Tuesday, July 26, 2011

11 Reasons Why a Dental CPA is Preferable to a General Accountant for a Dentist

Here are 11 reasons why using a dental CPA is preferable to an accountant who isn't dental specific. We'd love to hear your suggestions for other reasons as well.

11. Your accountant doesn’t know the difference between a prophy and a root canal.

10. Your accountant doesn’t know how participation in insurance plans affects the percentage of adjustments to gross productions.

9. Your accountant doesn’t know what reasonable associate compensation models are.

8. Your accountant doesn’t know if your accounts receivable balance is ‘normal’.

7. Your accountant doesn’t know what your overhead percentages should be based on your specialty.

6. Your accountant doesn’t know how much your hygiene department productions should be relevant to their compensation.

5. Your accountant doesn’t know what portion of your practice should be dentist production versus hygiene production.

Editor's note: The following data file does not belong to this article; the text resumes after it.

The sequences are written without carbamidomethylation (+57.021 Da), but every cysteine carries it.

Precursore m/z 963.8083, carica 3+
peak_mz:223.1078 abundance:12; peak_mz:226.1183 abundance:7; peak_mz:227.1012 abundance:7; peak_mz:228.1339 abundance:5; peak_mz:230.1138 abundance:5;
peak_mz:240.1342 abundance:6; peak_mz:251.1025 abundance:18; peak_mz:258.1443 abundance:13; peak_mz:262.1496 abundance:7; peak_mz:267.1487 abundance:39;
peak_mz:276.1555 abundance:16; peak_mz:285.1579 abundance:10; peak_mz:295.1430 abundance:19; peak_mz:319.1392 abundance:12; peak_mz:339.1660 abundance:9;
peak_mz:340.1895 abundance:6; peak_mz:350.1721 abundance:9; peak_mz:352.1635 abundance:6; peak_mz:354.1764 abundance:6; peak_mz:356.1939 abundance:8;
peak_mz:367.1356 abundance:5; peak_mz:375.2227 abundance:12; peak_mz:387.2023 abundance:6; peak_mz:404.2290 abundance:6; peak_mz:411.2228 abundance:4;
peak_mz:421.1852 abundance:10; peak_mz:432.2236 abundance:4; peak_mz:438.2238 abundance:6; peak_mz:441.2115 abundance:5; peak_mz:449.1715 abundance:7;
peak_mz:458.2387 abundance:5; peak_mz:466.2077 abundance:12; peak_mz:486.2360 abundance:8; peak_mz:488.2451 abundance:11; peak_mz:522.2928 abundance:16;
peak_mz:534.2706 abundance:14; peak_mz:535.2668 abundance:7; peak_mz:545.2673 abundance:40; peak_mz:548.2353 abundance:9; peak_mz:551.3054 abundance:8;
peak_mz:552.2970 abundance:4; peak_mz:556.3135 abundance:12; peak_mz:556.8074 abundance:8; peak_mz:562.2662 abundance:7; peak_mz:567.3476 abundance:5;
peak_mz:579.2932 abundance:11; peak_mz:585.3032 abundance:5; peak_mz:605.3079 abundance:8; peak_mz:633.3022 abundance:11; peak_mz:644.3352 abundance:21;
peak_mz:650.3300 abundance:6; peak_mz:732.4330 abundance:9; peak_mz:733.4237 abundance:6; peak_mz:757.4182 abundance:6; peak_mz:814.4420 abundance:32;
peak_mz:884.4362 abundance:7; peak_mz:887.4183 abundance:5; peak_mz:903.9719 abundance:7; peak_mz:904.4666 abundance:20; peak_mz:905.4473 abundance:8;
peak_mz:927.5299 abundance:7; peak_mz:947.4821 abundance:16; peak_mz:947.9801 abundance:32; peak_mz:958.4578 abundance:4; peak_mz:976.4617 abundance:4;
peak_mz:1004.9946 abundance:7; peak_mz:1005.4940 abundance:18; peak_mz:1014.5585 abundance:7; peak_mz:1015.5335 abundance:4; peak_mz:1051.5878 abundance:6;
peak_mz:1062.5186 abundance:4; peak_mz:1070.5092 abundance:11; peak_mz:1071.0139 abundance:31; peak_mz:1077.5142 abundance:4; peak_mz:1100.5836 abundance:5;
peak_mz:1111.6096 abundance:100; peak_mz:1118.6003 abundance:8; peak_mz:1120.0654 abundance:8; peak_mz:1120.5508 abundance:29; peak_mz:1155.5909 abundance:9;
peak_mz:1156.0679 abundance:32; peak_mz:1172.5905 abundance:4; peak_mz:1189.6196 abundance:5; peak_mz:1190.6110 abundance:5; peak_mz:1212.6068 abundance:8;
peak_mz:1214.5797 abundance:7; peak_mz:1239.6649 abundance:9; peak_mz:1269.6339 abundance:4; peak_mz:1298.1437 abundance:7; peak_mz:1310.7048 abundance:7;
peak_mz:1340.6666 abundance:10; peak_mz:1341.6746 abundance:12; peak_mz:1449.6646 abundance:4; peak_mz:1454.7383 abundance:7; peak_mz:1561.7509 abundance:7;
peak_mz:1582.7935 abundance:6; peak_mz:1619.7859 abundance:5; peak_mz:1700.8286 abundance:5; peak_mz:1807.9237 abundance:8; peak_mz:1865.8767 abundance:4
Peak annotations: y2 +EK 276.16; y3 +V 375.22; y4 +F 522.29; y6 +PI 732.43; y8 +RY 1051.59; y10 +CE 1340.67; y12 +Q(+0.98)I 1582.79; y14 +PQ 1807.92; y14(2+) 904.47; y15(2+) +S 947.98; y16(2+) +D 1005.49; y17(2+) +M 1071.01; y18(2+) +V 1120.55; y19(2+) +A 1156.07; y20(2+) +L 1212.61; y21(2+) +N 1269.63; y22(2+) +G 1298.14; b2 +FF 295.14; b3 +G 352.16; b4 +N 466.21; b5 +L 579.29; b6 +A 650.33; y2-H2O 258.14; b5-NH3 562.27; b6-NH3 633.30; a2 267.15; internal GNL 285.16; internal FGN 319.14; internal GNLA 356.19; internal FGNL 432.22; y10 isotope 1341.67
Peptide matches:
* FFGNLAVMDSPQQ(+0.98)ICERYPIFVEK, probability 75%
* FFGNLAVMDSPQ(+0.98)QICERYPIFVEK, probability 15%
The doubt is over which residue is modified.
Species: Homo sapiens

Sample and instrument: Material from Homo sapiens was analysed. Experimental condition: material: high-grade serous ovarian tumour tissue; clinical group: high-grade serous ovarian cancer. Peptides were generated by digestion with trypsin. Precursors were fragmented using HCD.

4. Your accountant doesn’t regularly present to dental association, study clubs and schools on such topics as, How to Buy a Dental Practice, Life after Graduation, Overhead Benchmarks, etc…

3. Your accountant has never heard of Dentaltown.

2. You don’t understand why vendors are saying that new Cerec is practically ‘free’ after ‘tax deductions’.

1. You are seeing twice as many patients as last year, but your cash flow is tight.

These are 11 reasons you should contact the Dental CPAs for a complimentary consultation about your practice performance.

Send any questions to Tim Lott, CPA, CVA at tlott@dentalcpas.com

For more information or to sign up for our newsletter, please contact arose@dentalcpas.com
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Thursday, July 21, 2011

New Dentist Has Questions about Section 179

I am planning to start my first Dental Office this year. Everyone tells me it’s especially best to start this year, 2011, because of additional advantages due to the changes in the 179 Tax law.

I have tried reading up on it and honestly the verbiage is a little too confusing.

Can you "please " just break into simple words for simple folk like me.

I read somewhere that how much you can deduct also depends on how much you make this year.

So, if I open my Office in November / December and my income isn’t that great, is it still going to be beneficial?

Any help is appreciated.